Visible-infrared person re-identification (VI-ReID) aims to search the same pedestrian of interest across visible and infrared modalities. Existing models mainly focus on compensating for modality-specific information to reduce modality variation. However, these methods often lead to a higher computational overhead and may introduce interfering information when generating the corresponding images or features. To address this issue, it is critical to leverage pedestrian-attentive features and learn modality-complete and -consistent representation. In this paper, a novel Transferring Modality-Aware Pedestrian Attentive Learning (TMPA) model is proposed, focusing on the pedestrian regions to efficiently compensate for missing modality-specific features. Specifically, we propose a region-based data augmentation module PedMix to enhance pedestrian region coherence by mixing the corresponding regions from different modalities. A lightweight hybrid compensation module, i.e., the Modality Feature Transfer (MFT), is devised to integrate cross attention and convolution networks to fully explore the discriminative modality-complete features with minimal computational overhead. Extensive experiments conducted on the benchmark SYSU-MM01 and RegDB datasets demonstrated the effectiveness of our proposed TMPA model.
In the context of the long-tail scenario, models exhibit a strong demand for high-quality data. Data-centric approaches aim to enhance both the quantity and quality of data to improve model performance. Among these approaches, information augmentation has been progressively introduced as a crucial category. It achieves a balance in model performance by augmenting the richness and quantity of samples in the tail classes. However, there is currently a lack of research into the underlying mechanisms explaining the effectiveness of information augmentation methods. Consequently, the utilization of information augmentation in long-tail recognition tasks relies heavily on empirical and intricate fine-tuning. This work makes two primary contributions. Firstly, we approach the problem from the perspectives of feature diversity and distribution shift, introducing the concept of Feature Diversity Gain (FDG) to elucidate why information augmentation is effective. We find that the performance of information augmentation can be explained by FDG, and its performance peaks when FDG achieves an appropriate balance. Experimental results demonstrate that by using FDG to select augmented data, we can further enhance model performance without the need for any modifications to the model's architecture. Thus, data-centric approaches hold significant potential in the field of long-tail recognition, beyond the development of new model structures. Furthermore, we systematically introduce the core components and fundamental tasks of a data-centric long-tail learning framework for the first time. These core components guide the implementation and deployment of the system, while the corresponding fundamental tasks refine and expand the research area.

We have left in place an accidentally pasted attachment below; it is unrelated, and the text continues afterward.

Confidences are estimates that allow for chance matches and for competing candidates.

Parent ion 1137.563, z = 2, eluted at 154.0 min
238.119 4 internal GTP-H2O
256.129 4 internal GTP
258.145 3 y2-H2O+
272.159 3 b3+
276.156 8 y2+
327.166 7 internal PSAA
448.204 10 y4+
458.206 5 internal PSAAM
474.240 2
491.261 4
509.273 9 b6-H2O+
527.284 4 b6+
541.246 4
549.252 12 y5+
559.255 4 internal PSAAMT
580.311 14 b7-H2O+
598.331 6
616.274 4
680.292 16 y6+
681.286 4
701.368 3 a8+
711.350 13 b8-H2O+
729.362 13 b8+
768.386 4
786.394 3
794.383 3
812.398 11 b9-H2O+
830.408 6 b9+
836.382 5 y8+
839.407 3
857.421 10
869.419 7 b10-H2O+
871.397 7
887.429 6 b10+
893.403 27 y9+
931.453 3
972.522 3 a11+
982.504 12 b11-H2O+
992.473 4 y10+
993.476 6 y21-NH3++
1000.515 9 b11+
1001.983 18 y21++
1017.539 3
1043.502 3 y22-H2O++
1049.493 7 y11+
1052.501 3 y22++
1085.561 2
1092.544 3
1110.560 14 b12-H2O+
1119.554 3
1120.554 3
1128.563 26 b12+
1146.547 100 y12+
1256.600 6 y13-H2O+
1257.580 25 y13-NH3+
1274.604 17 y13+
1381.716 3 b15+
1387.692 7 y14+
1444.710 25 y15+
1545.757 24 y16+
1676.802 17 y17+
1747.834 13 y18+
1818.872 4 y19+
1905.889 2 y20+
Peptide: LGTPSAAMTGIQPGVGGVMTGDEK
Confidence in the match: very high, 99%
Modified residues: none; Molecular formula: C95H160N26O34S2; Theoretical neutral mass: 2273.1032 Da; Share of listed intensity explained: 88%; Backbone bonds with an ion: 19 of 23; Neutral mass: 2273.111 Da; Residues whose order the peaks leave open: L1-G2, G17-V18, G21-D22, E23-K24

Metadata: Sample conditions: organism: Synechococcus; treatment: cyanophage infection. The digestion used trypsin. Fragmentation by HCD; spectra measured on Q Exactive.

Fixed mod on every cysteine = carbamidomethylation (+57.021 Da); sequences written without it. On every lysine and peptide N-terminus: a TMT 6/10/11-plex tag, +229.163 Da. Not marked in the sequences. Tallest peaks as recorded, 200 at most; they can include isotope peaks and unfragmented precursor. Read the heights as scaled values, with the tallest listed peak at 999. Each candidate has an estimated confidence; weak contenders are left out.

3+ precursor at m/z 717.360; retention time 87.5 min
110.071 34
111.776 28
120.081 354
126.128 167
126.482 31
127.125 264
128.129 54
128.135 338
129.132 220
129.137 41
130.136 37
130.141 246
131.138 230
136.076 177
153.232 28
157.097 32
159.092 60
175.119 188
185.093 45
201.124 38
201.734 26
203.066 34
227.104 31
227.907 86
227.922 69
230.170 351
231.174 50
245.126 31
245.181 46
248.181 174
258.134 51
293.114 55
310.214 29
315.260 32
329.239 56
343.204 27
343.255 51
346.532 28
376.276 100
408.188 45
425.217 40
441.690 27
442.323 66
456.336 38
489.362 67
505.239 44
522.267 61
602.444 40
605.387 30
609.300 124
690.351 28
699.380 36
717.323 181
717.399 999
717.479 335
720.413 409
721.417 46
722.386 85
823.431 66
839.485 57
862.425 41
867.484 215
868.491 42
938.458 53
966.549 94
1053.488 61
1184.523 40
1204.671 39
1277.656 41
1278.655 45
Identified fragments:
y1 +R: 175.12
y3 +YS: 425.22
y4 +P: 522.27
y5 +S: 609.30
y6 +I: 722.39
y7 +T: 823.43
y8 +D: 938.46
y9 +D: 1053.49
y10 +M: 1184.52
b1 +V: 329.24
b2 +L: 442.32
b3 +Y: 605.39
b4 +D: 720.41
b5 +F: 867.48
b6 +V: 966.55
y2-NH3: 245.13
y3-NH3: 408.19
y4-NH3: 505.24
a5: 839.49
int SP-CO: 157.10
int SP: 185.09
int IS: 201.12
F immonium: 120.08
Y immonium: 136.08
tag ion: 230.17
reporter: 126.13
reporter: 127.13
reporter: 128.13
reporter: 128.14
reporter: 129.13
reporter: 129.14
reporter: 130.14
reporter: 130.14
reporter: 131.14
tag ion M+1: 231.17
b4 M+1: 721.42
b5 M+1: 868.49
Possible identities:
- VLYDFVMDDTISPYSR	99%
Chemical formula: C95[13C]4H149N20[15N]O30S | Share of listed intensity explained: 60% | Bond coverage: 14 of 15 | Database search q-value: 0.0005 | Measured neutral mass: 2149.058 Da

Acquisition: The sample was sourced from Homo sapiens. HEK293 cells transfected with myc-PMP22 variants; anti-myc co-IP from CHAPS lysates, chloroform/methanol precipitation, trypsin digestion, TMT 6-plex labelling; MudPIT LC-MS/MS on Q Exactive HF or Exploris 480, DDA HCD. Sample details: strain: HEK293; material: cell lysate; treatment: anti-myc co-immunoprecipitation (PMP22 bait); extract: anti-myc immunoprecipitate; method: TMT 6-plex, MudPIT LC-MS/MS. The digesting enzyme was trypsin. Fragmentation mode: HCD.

In scenarios with long-tailed distributions, the model's ability to identify tail classes is limited due to the under-representation of tail samples. Class rebalancing, information augmentation, and other techniques have been proposed to facilitate models to learn the potential distribution of tail classes. The disadvantage is that these methods generally pursue models with balanced class accuracy on the data manifold, while ignoring the ability of the model to resist interference. By constructing noisy data manifold, we found that the robustness of models trained on unbalanced data has a long-tail phenomenon. That is, even if the class accuracy is balanced on the data domain, it still has bias on the noisy data manifold. However, existing methods cannot effectively mitigate the above phenomenon, which makes the model vulnerable in long-tailed scenarios. In this work, we propose an Orthogonal Uncertainty Representation (OUR) of feature embedding and an end-to-end training strategy to improve the long-tail phenomenon of model robustness. As a general enhancement tool, OUR has excellent compatibility with other methods and does not require additional data generation, ensuring fast and efficient training. Comprehensive evaluations on long-tailed datasets show that our method significantly improves the long-tail phenomenon of robustness, bringing consistent performance gains to other long-tailed learning methods.